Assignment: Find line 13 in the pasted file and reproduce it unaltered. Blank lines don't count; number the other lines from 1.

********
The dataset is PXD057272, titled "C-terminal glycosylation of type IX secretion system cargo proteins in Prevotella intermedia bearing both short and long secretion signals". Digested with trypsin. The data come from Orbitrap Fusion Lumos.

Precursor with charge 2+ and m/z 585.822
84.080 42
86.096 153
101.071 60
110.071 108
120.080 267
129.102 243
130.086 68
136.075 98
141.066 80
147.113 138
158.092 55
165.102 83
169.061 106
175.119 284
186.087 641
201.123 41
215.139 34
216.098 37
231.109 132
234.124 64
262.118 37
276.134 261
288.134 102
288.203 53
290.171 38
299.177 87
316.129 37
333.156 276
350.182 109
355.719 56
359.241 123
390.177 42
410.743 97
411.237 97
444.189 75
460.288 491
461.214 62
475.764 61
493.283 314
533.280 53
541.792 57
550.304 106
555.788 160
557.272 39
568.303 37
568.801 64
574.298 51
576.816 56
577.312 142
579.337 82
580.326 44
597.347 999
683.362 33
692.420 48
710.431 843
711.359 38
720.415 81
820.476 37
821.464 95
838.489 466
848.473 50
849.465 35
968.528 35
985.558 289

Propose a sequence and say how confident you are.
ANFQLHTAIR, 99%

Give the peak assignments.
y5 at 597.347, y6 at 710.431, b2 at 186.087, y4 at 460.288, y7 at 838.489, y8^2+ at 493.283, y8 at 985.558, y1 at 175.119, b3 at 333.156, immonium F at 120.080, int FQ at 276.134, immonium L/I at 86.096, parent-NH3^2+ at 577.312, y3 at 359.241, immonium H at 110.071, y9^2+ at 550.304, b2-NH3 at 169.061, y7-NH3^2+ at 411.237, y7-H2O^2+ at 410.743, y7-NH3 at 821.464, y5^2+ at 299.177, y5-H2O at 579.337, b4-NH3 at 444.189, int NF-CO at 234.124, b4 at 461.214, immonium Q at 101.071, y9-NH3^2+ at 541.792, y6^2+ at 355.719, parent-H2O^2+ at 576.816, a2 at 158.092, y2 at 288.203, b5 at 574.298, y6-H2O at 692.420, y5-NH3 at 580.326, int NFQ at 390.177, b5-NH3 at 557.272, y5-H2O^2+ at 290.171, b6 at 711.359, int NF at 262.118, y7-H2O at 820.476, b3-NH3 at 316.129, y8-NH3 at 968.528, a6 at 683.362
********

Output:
158.092 55